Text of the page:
Woodie King Jr., describing what Sidney Poitier meant to him said, “He meant that I could work and integrate into this place called the American theater. I started off in theater in Detroit, went to drama school, got a grant to the American Place Theatre in New York where I got to work with Sidney Poitier’s director for ‘A Raisin in the Sun,’ Lloyd Richards. From there I got a job in the Poverty program. I was with Mobilization for Youth on the East Side, training young people in acting and how to be noted and respected. Sidney Poitier’s influence was a part of that program from day one, that’s what he meant to me. Everything that I did in that program was emulating Sidney Poitier. I had been exposed to his work and read about how he started,” King shared.
Poitier’s passing causes one to reflect on the impact he had on their lives. One such person who reached out to me immediately was legendary actor Count Stovall. He sent this tribute: “To Sir Sidney Poitier with love: Yesterday I had a unique experience. I watched two wonderful Sidney Poitier films that I had never seen before—‘Brother John’ (1971) and ‘The Simple Life of Noah Dearborn’ (1999). I enjoyed them immensely. Firstly, it’s been years since I was able to watch what was for me a new Sidney Poitier film; lastly, I had never seen two more beautifully performed films by Sir Sidney Poitier. And today I topped off this great experience by seeing the CBS Sunday Morning’s story about the great man. It brought me to tears. The man gave me a sense of personal power. It took me over 50 years to completely appreciate this giant of a man. His artistry so enabled me to see myself as a strong, capable man. Oh yes, we raced to the cinema to see the latest Sidney Poitier film. But I never knew that I was—for the duration of my life until reaching my 70s and after having read two autobiographies by this man—able to fully digest his impact on me as an artist, a man and a human being and yes, Mr. Poitier explained my life’s potential as a man of color. He was right. He demonstrated a code of conduct to me both as an artist, and as a man living in the duplicitous world of America. His example has given me tremendously rewarding insights. Sir Sidney Poitier lived an amazingly effective life of service. He embodied eloquence and versatility as a performer, a director and a writer. All I can say is thank you. I had the great good fortune to meet him on several occasions and to be friends and a colleague of his beautiful talented daughter Pamela Poitier.”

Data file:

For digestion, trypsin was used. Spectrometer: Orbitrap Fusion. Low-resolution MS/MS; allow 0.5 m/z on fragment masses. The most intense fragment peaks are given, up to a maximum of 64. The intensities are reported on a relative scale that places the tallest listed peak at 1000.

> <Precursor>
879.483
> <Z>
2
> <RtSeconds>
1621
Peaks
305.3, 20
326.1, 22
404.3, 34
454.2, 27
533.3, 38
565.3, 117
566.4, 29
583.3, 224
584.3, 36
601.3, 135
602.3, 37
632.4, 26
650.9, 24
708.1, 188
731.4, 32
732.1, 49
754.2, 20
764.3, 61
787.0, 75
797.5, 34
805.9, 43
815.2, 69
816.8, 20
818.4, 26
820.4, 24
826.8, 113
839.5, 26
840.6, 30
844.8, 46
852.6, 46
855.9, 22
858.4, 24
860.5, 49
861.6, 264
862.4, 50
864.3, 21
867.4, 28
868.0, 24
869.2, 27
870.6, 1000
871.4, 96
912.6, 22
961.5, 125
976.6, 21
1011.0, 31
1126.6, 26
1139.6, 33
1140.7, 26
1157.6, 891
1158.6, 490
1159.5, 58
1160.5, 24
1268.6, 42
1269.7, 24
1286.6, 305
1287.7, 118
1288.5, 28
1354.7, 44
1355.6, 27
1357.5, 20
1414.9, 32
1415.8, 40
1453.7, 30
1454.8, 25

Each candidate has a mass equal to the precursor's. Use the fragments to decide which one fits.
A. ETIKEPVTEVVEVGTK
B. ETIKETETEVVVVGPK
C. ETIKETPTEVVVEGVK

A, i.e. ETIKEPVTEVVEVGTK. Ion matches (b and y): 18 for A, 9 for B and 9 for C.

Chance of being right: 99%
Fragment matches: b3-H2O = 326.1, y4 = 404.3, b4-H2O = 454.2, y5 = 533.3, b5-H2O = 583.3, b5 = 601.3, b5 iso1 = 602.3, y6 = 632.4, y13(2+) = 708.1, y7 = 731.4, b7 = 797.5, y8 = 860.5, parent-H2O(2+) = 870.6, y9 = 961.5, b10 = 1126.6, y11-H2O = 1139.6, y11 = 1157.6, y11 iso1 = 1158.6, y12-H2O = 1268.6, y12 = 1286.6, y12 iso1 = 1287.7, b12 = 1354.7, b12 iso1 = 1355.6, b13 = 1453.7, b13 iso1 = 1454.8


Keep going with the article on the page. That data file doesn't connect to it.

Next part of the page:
Tony Award winning director Kenny Leon said of Poitier, “He opened the door and set the table for all of us…The father of American storytelling whom all artists owe a great deal of gratitude. He will forever inspire.”
Playwright and screenwriter Richard Wesley, who wrote the comedy classic “Uptown Saturday Night,” which Poitier starred in with Bill Cosby, along with “Let’s Do It Again,” “Fast Forward” and “Mandela and DeKlerk,” said, “He not only gave me my big break, but he also was free with advice about how to navigate show business and life itself. We held a conversation with each other at least once a year every year from 1973 until 2020, when illness began to overtake him, but even then I could get a message or two to him, letting him know he was not far from my thoughts. More than a ‘mentor,’ Sidney was a friend. His friendship is remembered more by me than our working relationship.”
Movie, film and stage legend Ben Vereen shared with me that he felt devastated by the passing of his friend of several decades. He directed me to his Facebook page on which he shared his heart: “In the beginning there was Sidney Poitier. In the beginning of style, grace, elegance and dignity there was Sidney Poitier for the African American community and for the world. I will miss you my king brother, thank you for opening doors and showing us the way to elegance to all the accolades I used before. We pray for your family will miss you Sidney. This wasn’t supposed to happen but life has an expiration date for all of us. We just wish yours was a little longer. You taught us so much and your style and elegance—I grew up watching ‘Blackboard Jungle’ and even there you were elegantly beautiful with such poise. Well, rest well my brother and thank you for everything you’ve done for us, not just the African American community, but for the world. Well all I can say to God is ‘Guess who’s coming to dinner?’”
Sir Poitier will be missed, but is someone whom we will always feel blessed and proud to have had in our midst.